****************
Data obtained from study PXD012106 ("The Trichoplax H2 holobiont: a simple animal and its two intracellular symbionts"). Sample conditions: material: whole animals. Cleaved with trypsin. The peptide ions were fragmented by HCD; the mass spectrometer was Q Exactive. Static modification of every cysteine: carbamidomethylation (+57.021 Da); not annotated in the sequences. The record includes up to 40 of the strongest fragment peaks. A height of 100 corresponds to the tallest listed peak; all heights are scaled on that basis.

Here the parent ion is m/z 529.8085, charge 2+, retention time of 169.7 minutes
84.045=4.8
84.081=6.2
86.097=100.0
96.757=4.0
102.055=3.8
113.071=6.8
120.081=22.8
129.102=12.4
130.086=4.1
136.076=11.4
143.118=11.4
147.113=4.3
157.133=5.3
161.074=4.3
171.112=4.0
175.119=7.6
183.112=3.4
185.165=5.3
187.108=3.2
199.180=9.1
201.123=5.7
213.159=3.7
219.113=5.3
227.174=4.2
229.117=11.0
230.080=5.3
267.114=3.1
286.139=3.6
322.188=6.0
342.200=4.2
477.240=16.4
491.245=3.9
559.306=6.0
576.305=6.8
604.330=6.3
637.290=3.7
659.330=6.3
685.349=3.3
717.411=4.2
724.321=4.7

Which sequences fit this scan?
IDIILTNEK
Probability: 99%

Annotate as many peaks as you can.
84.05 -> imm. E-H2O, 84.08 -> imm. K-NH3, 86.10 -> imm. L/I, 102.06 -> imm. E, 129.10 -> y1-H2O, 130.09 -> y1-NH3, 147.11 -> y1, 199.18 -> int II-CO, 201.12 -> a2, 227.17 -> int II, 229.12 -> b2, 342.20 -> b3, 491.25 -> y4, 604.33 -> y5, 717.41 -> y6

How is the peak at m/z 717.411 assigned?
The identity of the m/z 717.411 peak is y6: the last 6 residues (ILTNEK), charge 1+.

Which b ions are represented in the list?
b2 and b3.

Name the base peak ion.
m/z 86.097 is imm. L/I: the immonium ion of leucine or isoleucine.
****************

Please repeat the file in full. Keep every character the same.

Data obtained from study PXD012106 ("The Trichoplax H2 holobiont: a simple animal and its two intracellular symbionts"). Sample conditions: material: whole animals. Cleaved with trypsin. The peptide ions were fragmented by HCD; the mass spectrometer was Q Exactive. Static modification of every cysteine: carbamidomethylation (+57.021 Da); not annotated in the sequences. The record includes up to 40 of the strongest fragment peaks. A height of 100 corresponds to the tallest listed peak; all heights are scaled on that basis.

Here the parent ion is m/z 529.8085, charge 2+, retention time of 169.7 minutes
84.045=4.8
84.081=6.2
86.097=100.0
96.757=4.0
102.055=3.8
113.071=6.8
120.081=22.8
129.102=12.4
130.086=4.1
136.076=11.4
143.118=11.4
147.113=4.3
157.133=5.3
161.074=4.3
171.112=4.0
175.119=7.6
183.112=3.4
185.165=5.3
187.108=3.2
199.180=9.1
201.123=5.7
213.159=3.7
219.113=5.3
227.174=4.2
229.117=11.0
230.080=5.3
267.114=3.1
286.139=3.6
322.188=6.0
342.200=4.2
477.240=16.4
491.245=3.9
559.306=6.0
576.305=6.8
604.330=6.3
637.290=3.7
659.330=6.3
685.349=3.3
717.411=4.2
724.321=4.7

Which sequences fit this scan?
IDIILTNEK
Probability: 99%

Annotate as many peaks as you can.
84.05 -> imm. E-H2O, 84.08 -> imm. K-NH3, 86.10 -> imm. L/I, 102.06 -> imm. E, 129.10 -> y1-H2O, 130.09 -> y1-NH3, 147.11 -> y1, 199.18 -> int II-CO, 201.12 -> a2, 227.17 -> int II, 229.12 -> b2, 342.20 -> b3, 491.25 -> y4, 604.33 -> y5, 717.41 -> y6

How is the peak at m/z 717.411 assigned?
The identity of the m/z 717.411 peak is y6: the last 6 residues (ILTNEK), charge 1+.

Which b ions are represented in the list?
b2 and b3.

Name the base peak ion.
m/z 86.097 is imm. L/I: the immonium ion of leucine or isoleucine.